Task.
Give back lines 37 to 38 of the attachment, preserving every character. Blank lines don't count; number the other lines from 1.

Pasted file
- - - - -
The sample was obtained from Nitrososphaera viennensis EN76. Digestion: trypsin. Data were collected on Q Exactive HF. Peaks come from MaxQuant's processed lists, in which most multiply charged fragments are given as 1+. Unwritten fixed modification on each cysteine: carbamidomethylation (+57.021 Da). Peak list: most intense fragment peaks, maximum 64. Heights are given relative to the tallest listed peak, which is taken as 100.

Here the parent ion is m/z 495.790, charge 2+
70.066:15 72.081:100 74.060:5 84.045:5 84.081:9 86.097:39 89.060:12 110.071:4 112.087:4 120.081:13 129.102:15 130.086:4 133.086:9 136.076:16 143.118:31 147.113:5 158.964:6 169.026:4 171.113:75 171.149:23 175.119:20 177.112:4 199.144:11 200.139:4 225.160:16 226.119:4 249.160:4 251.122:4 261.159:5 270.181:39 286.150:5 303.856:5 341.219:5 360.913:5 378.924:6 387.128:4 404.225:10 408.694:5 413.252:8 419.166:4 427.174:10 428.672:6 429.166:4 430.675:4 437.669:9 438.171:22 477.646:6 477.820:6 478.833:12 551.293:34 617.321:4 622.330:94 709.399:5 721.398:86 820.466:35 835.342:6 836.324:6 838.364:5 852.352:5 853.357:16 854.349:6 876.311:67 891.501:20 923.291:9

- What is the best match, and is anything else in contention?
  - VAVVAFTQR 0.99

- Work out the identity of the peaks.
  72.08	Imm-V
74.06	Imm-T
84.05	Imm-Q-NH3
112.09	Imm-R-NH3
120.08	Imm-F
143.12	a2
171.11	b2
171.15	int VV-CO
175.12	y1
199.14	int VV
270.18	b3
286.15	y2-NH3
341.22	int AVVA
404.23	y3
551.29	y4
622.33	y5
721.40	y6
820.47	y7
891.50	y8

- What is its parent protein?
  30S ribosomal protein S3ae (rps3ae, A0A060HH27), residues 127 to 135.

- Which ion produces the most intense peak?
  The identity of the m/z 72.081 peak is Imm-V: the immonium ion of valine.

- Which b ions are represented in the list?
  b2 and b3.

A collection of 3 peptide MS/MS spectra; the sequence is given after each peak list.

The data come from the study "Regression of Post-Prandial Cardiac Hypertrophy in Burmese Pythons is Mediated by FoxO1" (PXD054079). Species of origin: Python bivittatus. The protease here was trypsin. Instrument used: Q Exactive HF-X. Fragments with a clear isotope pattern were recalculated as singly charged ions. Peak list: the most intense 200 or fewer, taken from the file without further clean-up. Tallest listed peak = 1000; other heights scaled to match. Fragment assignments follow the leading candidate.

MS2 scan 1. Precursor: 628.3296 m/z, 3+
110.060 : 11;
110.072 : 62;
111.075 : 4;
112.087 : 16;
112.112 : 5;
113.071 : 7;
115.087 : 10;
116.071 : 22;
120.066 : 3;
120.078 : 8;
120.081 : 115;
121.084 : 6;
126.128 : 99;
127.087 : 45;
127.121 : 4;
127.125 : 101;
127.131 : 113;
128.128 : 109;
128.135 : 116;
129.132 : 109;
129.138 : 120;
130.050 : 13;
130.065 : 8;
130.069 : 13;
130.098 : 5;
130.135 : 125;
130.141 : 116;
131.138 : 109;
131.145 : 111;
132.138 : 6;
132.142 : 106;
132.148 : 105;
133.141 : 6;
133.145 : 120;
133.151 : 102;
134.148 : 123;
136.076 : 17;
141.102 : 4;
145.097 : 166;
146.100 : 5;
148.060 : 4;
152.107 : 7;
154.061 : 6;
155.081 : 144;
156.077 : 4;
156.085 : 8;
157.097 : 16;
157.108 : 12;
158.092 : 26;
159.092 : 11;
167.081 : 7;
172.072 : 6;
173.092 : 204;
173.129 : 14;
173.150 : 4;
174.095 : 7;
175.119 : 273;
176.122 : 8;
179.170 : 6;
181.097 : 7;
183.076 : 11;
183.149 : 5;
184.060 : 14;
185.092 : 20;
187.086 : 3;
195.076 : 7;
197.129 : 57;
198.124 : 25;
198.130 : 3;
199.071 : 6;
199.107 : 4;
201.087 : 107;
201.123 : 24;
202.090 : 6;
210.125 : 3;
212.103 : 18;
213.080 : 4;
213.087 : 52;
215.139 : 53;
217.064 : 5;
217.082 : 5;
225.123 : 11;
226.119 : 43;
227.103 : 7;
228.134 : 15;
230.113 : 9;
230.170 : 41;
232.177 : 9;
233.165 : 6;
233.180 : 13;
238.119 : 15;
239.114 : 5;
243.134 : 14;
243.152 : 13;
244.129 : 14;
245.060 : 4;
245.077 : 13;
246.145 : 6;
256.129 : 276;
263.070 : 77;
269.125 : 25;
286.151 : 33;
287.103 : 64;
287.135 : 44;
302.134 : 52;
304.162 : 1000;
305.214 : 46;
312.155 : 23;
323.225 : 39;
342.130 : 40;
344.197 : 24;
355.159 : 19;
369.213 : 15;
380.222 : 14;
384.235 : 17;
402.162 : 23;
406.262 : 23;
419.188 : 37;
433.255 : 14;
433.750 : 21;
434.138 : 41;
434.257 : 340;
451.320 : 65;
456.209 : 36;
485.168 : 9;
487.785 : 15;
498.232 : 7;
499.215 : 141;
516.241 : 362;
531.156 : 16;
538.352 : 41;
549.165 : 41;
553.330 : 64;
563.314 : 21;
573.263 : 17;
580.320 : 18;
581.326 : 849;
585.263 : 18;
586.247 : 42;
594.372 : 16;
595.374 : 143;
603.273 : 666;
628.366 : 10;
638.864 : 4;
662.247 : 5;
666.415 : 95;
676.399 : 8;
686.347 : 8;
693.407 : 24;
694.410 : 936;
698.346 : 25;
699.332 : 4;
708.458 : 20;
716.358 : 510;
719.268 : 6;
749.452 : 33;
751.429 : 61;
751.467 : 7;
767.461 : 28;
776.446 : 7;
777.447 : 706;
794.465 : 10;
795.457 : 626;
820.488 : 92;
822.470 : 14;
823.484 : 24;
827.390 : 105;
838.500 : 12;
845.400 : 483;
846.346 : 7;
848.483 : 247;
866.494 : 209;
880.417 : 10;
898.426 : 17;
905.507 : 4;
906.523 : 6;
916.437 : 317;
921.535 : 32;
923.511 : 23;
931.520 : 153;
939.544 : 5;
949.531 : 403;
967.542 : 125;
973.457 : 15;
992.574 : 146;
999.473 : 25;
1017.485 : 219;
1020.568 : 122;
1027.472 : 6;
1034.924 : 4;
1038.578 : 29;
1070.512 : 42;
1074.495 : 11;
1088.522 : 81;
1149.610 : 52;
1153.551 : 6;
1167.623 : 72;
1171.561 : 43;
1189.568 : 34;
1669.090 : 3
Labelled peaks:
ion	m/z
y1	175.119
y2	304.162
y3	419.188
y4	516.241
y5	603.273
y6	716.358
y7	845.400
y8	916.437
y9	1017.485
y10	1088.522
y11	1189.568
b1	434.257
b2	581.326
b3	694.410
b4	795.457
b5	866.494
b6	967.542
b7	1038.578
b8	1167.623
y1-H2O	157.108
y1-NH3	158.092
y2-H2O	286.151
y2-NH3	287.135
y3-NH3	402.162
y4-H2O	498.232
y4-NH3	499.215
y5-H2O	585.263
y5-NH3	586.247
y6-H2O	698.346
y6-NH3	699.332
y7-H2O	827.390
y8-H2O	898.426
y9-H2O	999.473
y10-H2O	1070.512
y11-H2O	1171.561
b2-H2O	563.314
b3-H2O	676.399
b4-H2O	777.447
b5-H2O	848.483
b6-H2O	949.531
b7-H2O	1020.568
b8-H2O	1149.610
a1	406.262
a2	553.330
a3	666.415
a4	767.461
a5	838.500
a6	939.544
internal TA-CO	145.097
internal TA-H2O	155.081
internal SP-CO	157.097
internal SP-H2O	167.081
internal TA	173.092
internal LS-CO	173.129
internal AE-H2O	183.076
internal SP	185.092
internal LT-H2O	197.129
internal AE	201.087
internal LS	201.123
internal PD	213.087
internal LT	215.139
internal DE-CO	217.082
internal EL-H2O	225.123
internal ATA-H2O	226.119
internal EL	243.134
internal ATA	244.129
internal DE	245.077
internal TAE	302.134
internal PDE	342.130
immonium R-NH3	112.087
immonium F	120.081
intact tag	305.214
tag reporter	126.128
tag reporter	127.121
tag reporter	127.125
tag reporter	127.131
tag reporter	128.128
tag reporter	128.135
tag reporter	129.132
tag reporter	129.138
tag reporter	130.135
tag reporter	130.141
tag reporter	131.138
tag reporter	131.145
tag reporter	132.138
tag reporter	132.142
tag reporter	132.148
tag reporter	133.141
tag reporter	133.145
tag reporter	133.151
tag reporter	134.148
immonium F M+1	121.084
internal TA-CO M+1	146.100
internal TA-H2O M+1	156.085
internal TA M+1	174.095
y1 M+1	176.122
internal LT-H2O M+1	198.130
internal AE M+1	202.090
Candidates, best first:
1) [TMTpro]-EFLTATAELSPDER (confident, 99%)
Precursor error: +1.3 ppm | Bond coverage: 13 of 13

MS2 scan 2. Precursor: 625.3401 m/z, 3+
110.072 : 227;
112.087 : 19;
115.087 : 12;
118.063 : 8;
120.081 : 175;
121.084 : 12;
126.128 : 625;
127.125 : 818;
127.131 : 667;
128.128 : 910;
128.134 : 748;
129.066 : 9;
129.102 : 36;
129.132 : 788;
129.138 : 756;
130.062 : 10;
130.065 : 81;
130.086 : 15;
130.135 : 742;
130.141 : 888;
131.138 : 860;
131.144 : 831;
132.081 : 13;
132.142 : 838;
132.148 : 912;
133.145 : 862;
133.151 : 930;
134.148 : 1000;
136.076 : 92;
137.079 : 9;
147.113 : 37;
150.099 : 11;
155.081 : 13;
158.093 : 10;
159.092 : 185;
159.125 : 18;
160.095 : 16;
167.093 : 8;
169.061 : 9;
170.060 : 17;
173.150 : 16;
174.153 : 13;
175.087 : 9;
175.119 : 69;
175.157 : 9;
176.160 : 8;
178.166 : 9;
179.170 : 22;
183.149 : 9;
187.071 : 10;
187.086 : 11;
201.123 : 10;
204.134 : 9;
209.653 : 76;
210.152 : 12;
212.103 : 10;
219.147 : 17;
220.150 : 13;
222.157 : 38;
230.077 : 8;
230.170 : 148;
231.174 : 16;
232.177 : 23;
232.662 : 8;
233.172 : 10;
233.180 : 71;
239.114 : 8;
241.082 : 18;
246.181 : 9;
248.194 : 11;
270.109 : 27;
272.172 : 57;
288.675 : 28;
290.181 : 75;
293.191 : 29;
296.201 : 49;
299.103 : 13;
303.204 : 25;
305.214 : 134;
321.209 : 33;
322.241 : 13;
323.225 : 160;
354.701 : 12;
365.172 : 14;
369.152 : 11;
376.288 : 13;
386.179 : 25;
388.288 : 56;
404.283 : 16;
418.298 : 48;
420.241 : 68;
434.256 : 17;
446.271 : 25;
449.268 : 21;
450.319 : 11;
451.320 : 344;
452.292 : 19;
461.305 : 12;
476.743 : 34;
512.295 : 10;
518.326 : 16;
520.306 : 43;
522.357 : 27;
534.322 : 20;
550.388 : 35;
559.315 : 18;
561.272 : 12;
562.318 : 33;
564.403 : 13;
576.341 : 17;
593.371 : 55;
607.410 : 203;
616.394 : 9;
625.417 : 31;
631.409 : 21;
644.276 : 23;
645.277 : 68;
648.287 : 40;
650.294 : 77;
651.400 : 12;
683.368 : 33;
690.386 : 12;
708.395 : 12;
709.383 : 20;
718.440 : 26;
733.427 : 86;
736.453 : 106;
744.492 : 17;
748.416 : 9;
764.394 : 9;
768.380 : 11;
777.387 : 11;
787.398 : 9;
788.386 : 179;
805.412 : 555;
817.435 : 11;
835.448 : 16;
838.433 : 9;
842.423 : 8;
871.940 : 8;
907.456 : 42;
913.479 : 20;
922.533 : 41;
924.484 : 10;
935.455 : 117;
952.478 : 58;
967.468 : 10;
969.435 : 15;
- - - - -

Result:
111.075 : 4;
112.087 : 16;